ENTERTAINMENT: After a hugely successful opening weekend, the Earagail Arts Festival continues to deliver a full programme of theatre productions, workshops and concerts this week.There’s a jam packed programme of music, poetry, spoken word and workshops lined up for this weekend with something for people of all ages. Shows continue to sell out so early booking is strongly advised. Fronted by singer, songwriter and multi-instrumentalist Travis Ward, Hillfolk Noir is a trio of neo-traditionalists playing traditional music on traditional instruments for non-traditional times.They call it Junkerdash, and it’s a sound brewed from folk, bluegrass, punk, string-band blues and other influences musical and otherwise.One of the hardest-working bands on the US roots music circuit, Hillfolk Noir have built themselves a huge Stateside following playing what has been described as music “filtered through a country-tinged, swampy-swingin’, hillbilly-delta-blues-ragtime word machine”.Working out of Boise, Idaho, they were widely recognised as one of the outstanding highlights at last year’s SXSW in Austin, Texas, and have won a lot of fans in the UK too after four successful tours on this side of the Atlantic. One of those fans, the legendary BBC presenter “Whispering” Bob Harris has described their music as “amazing.” Hillfolk Noir will play at The Nesbitt Arms, Ardara tomorrow, Thursday, 16th July. Show begins at 8pm and some tickets are still available, priced at €10.A first for the Earagail Arts Festival, and presented in association with An Grianán Theatre, Beyond The Pale – Meet The Makers is a unique event which sees international community theatre artists and practitioners gather in Donegal.This weekend symposium offers the opportunity for delegates to discover fresh ways of working, make new connections and look forward to novel creative partnerships. With a series of presentations, workshops and discussions, the weekend will entertain, challenge and empower.A weekend pass for all events is available at a rate of €20. Beyond The Pale – Meet The Makers takes place on Saturday, 18th July and Sunday, 19th July in the Regional Cultural Centre, Letterkenny.Key events include a keynote address by Eugene Van Erven, Artistic Director of the International Community Arts Festival, Rotterdam, ‘Open Spaces, Different Places’ with Stella Duffy and Philip Parr and a masterclass with Declan Gorman entitled, ‘Making Something of Our Own, Taking Something Away.’ Full biographies and details on speakers are available on the Beyond The Pale – Meet The Makers section at www.eaf.ie.Little John Nee & The Caledonia Highly Strung Orchestra perform “Lough Swilly Delta Live” featuring popular songs from their debut album “Songs from the Lough Swilly Delta”. In addition to songs from the album the show will feature their latest new compositions, musical stories, comedy and the drama of being highly strung on the road. The album features songs from theatre shows of Little John Nee recorded with the Caledonia Highly Strung Orchestra.A mixture of comic blues and haunted ballads, featuring songs from “The Derry Boat”, “The Mental”, “Dead Rooster Blues”, “Sparkplug” and others all given the “Highly Strung” treatment; the warm earthy guitars of Fionn Robinson, the Ella-mental voice and kaleidoscopic clarinets of Orlaith Gilcreest, the pulsing piano and hair-blowing Hammond of Jeremy Howard as well and Little John’s trademark ukulele and cigar box guitar.Little John Nee & The Highly Strung Orchestra takes place at 8pm on Saturday, 18th July at An Grianán Theatre, Letterkenny, Thursday, 23rd July at The Railway Tavern, Fahan and Saturday, 25th July at Colgan Hall, Carndonagh. Admission is €12/€10 and tickets can be purchased online for free on www.eaf.ie. Little John Nee & The Highly Strung Orchestra is suitable for groups aged 12+ and lasts 70 minutes.Imramh na Gealaí takes place at 10pm on Saturday 18th July at the Glebe Gallery and Gardens, Churchill. In a not-to-be-missed spectacle, LUXe use celebratory, processional and mechanical sculpture, fire and shadowplay, sumptuous costume, music, dance and aerial performance all within the landscape on an elemental voyage of imagination and realisation. This event is open to all ages and event organisers encourage car-sharing as parking is limited. Tickets cost €8 or €25 for a family ticket for two adults and two children and parking is open from 9pm. Event goers are advised to come dressed for the weather, to bring torches and leave dogs at home.For this, the twentieth year as part of the Earagail Arts Festival, An Cosán Glas returns with another breathtaking and dramatic night-time outdoor exhibition of large-scale illuminated sculptures set amongst the sand dunes at Magheraroarty near Gortahork. Taking inspiration from the spectacular surrounding landscape of the mountains and seascapes of Magheraroarty, the artist’s pieces, together with music and the work created in the children’s Cois Farraige art workshops makes for a memorable and magical night for all of the family.Loinnir takes place at 10pm on Saturday 18th and Sunday 19th July at Magheraroarty beach. This event is suitable for all ages and admission is free but donations are welcome. The trail distance to Magheraroarty is 2 km and access is gained via Magheraroarty Pier road with parking available at pier car parks. There is limited disabled parking available beside the sculpture trail but the festival organisers would like to make people aware that the ground will not always be level. Visitors are advised to wear suitable outdoor clothing and to bring a torch.Produced by Roise Goan, ‘She Knit the Roof’ is a new theatre piece, hand-made in the old Crolly Doll Factory.At one time there were 20,000 knitters making Aran jumpers for the world from their homes in Donegal and ‘She Knit the Roof’ theatrically investigates and interprets the once thriving cottage industry of knitting in the county.The production will take its audience on a spin into the forgotten yarns of our knitted history. ‘She Knit the Roof’ will share stories about the man from Glenties arriving with the yarn, of children sent out of the room for the knitters to catch up on the ‘news’, of patterns, styles and lives changing over the years, and of economic survival earned by the clash of needles late into the night.Running from Wednesday 22nd July – Saturday 25th July, She Knit the Roof takes place in Crolly at the Old Crolly Doll Factory and will bring together a collection of ‘woolly’ memories. Tickets cost €12 / €10 and the show starts at 8.00pm. There will also be a matinee show on Saturday 25th July at 3.00pm.For a full EAF programme of events and to book tickets visit www.eaf.ie or call the Festival Box Office at An Grianán Theatre on 074 91 20777. Earagail Arts Festival is funded by The Arts Council of Ireland, Fáilte Ireland and Donegal County Council.CHECK OUT ALL THE AMAZING SHOWS LINED-UP – AS THE EARAGAIL ARTS FESTIVAL GETS INTO FULL SWING was last modified: July 16th, 2015 by Mark ForkerShare this:Click to share on Facebook (Opens in new window)Click to share on Twitter (Opens in new window)Click to share on LinkedIn (Opens in new window)Click to share on Reddit (Opens in new window)Click to share on Pocket (Opens in new window)Click to share on Telegram (Opens in new window)Click to share on WhatsApp (Opens in new window)Click to share on Skype (Opens in new window)Click to print (Opens in new window)Tags:EAFEntertainmentFeaturesnews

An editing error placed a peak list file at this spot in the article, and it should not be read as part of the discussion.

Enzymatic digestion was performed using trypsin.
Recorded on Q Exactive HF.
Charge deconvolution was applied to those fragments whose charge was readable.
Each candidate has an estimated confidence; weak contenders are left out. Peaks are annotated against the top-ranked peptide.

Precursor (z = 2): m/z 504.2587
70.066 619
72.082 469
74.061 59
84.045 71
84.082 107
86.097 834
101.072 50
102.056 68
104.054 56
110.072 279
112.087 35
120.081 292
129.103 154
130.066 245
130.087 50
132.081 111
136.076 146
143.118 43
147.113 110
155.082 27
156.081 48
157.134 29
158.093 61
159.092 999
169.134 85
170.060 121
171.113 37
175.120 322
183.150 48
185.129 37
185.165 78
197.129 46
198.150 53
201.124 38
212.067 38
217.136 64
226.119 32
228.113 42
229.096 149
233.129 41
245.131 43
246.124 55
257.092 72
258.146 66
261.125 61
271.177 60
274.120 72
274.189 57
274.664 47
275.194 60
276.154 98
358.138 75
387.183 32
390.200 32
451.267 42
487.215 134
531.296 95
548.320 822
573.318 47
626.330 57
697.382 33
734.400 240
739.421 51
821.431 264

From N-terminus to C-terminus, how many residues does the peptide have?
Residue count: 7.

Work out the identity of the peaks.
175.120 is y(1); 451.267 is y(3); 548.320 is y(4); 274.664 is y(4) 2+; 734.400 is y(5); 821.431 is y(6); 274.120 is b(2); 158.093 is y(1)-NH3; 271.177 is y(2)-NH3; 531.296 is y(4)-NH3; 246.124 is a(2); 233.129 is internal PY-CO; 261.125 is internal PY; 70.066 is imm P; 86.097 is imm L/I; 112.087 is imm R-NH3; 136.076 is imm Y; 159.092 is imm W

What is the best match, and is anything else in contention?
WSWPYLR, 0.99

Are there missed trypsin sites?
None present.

A young Glenties woman has embarked on an exciting bid to be crowned Miss Ireland 2019.Naomi Molloy, 23, is representing Kildare in the pageant as she has lived in Celbridge for the past year.Being a ‘Miss Kildare’ from Donegal means Naomi has two counties to champion in the national competition. “So far my Miss Ireland experience has been incredible, the support from both Co Donegal and Co Kildare have been fantastic. Both counties have so much community spirit and support for everything that goes on in their areas!” Naomi said.Miss Donegal Holly Mc Crea and Miss Kildare Naomi MolloyNaomi is a graduate of Food Science and Business who now works in Sales at O’Brien Fine Foods. She is using her newfound platform as a Miss Ireland finalist to share an important message:“I entered Miss Ireland to use it as platform to have my voice heard, to increase awareness of mental health in Ireland, and reduce the stubborn stigma that comes with it. I firstly will be targeting family, friends, the workplace and also the younger generation,” Naomi said.Miss Kildare 2019 Naomi MolloyNaomi is also fundraising for children’s charity Variety Ireland this year, which is the partner cause of Miss Ireland 2019. She will be hosting an afternoon tea and raffle in Naas later this month as part of the ‘Beauty with a Purpose’ campaign. The Miss Ireland final takes place on the 14th September in Dublin’s Helix Theatre. Donegal will be well-represented by Miss Donegal Holly Mc Crea, Miss Letterkenny Anna Gallagher and Miss Kildare Naomi Molloy.Glenties woman flying the flag for two counties in Miss Ireland pageant was last modified: August 11th, 2019 by Rachel McLaughlinShare this:Click to share on Facebook (Opens in new window)Click to share on Twitter (Opens in new window)Click to share on LinkedIn (Opens in new window)Click to share on Reddit (Opens in new window)Click to share on Pocket (Opens in new window)Click to share on Telegram (Opens in new window)Click to share on WhatsApp (Opens in new window)Click to share on Skype (Opens in new window)Click to print (Opens in new window) Tags:MISS IRELANDmiss kildarenaomi molloy